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The Orange and Maroon Go Green

Every spring, a waving rainbow of cornflowers, cosmos, black-eyed Susans and shasta daisies greets drivers entering Selinsgrove from the south. The wildflower field has even become a sought-after backdrop for prom photos.

Their beauty is unquestioned, but their gardener has remained happily anonymous—until now. Mike Coyne, co-chief operating officer and
vice president for finance and administration at Susquehanna, has never considered himself a gardener, though he has always enjoyed hard work—masonry and chopping wood.

Wildflowers kind of happened by accident. He'd been eyeing the southern entrance to town for some time, thinking that it needed something ... pretty.

"I'd been thinking about the wildflower thing for a few years," he said recently. "I had set aside some money from every paycheck, so one year I decided to take that money and do something."

Coyne also planted a strip of wildflowers along the western border of campus—and plans to plant more throughout campus with the help of student volunteers.

His work is emblematic of the university's commitment to incorporating sustainability into its values, curriculum and operations.

Solar Array to Power 30 Percent of Electricity

Perhaps most significantly, construction began in December on the largest university-sponsored solar array in Pennsylvania.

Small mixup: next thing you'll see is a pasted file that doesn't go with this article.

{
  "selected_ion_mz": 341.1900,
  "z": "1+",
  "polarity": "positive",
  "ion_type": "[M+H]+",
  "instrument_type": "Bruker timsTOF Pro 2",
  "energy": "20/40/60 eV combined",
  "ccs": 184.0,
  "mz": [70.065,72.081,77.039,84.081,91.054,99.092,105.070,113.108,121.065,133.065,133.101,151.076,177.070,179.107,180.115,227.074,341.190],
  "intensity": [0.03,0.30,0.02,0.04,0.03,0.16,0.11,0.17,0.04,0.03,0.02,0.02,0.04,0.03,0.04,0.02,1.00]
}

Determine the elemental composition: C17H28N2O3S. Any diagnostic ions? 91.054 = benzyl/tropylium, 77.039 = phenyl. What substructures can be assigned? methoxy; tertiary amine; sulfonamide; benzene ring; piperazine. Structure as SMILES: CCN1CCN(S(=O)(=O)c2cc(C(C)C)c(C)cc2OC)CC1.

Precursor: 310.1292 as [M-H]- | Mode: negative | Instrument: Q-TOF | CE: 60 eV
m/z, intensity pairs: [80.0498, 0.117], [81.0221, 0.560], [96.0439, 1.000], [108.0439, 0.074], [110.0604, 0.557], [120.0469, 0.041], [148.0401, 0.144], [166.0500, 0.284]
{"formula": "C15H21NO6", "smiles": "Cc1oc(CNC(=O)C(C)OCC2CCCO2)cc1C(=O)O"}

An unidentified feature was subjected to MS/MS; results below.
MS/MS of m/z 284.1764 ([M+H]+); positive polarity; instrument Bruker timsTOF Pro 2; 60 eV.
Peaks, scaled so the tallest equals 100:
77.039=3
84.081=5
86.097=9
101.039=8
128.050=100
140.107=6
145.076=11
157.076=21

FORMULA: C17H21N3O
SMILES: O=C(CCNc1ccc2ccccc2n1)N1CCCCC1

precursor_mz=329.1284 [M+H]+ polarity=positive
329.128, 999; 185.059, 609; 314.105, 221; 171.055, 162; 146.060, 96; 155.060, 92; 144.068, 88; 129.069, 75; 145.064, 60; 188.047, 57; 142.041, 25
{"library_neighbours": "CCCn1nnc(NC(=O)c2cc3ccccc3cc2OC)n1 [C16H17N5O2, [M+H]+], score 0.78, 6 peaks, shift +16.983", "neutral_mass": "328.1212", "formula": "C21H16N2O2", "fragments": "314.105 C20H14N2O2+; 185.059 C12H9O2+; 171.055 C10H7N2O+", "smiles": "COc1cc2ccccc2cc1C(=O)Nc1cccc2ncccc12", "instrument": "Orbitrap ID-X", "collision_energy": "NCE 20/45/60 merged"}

When completed this summer, the 3.9 MW DC (3 MW AC) ground-mounted solar array will supply 30 percent of the university's electricity needs.

"We can best help our students to become effective citizens of the world by being one as an institution," says University President Jonathan D. Green. "This is a major step forward in the university's commitment to implementing earth-friendly initiatives that are at the heart of responsible living in our interdependent world."

The 14,000-panel, 14-acre project—located at the Center for Environmental Education and Research (CEER) along the western border of campus on Sassafras Street—is a joint effort between Susquehanna and WGL Energy Systems (WGL Energy).

Its estimated production capacity is more than 5,300 megawatt hours (MWh) per year of electricity—enough to power all of the campus' residence halls and reduce greenhouse gas emissions—by an amount equivalent to taking approximately 787 cars off the road each year.

It has faculty and students alike excited.

"This is such a cool and unique project, and I think it will really help us to stand out to prospective students, as well as help us to be more eco-friendly," says Em Osback '18, an environmental studies major and member of the campus sustainability committee.

Susquehanna will purchase electricity generated by the array from WGL Energy Systems, which will own and operate the facility under a 25-year power purchase agreement (PPA).

"The solar array, and our commitment to purchase 100 percent [national] green-certified power from the grid, means that all of the electricity we use will be in support of renewable energy," says Christopher Bailey, director of facilities management. "I think this project demonstrates real courage and faith on the part of SU's leadership that this is the right thing to do in support of future generations."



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